I walked from Charing Cross to Piccadilly via Trafalgar and Leicester Squares, and headed to my favourite bookshop; the giant, five storey Waterstones to top up my library. Books in Singapore are so expensive, I assume because they are dense and heavy to ship. In the one large bookshop that remains (there are several surviving indies), I struggle for inspiration as I don't think I share tastes with the rest of the nation. Waterstones, however, always does an outstanding job of curating books based on bestsellers, clerk recommendations, topics and topicality. I spent a good 2.5 hours in there and came away with the following:
The Daily Stoic by Ryan Halliday & Stephen Hanselman
Human Kind by Rutger Bregman
Notes on A Nervous Planet by Matt Haig
Poems For A World Gone To Sh*t
Calling All Witches! The Girls Who Left Their Mark on the Wizarding World (for my daughter)
I was in the UK, essentially, to address my deteriorating state of mind, which I feel is reflected in my choices!
So, with a Waterstones bag loaded with inspiration I headed to one of my favourite cafes. Now, don't judge me, it is a chain but it's tucked away down the side of an ancient church on Piccadilly almost opposite the Royal Academy - my next stop. The church is surrounded by gardens with sculptures and three gypsy style caravans, which serve as a drop-in counselling service for passersby, which is just brilliant!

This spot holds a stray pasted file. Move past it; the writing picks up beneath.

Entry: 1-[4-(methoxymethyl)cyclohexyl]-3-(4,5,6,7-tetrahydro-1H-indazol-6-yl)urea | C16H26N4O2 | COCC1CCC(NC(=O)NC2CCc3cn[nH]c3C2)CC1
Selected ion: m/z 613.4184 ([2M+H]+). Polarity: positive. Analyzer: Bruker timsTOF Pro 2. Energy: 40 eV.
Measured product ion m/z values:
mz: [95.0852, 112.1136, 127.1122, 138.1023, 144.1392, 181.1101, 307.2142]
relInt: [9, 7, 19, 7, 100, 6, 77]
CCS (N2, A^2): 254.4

Here I read poetry and philosophy over coffee whilst puffing on a Davidoff Primero cigar. This is who I am when I am not working. Over the next three weeks I would do this almost every day and get through 3.5 books, more than a book a week. In Singapore I am lucky to manage one a month. This is unsatisfactory.
On the second or third day I scrolled through my phone looking at all the posters and notes I kept about events in the city and slowly put together a loose schedule of activity. One thing each day that I could do if I felt like it. I literally don't have time to plan like this in Singapore, there is no time in the day to spend scrolling, looking for things to do. Consequently, I don't do these things in Sing. This too is unsatisfactory.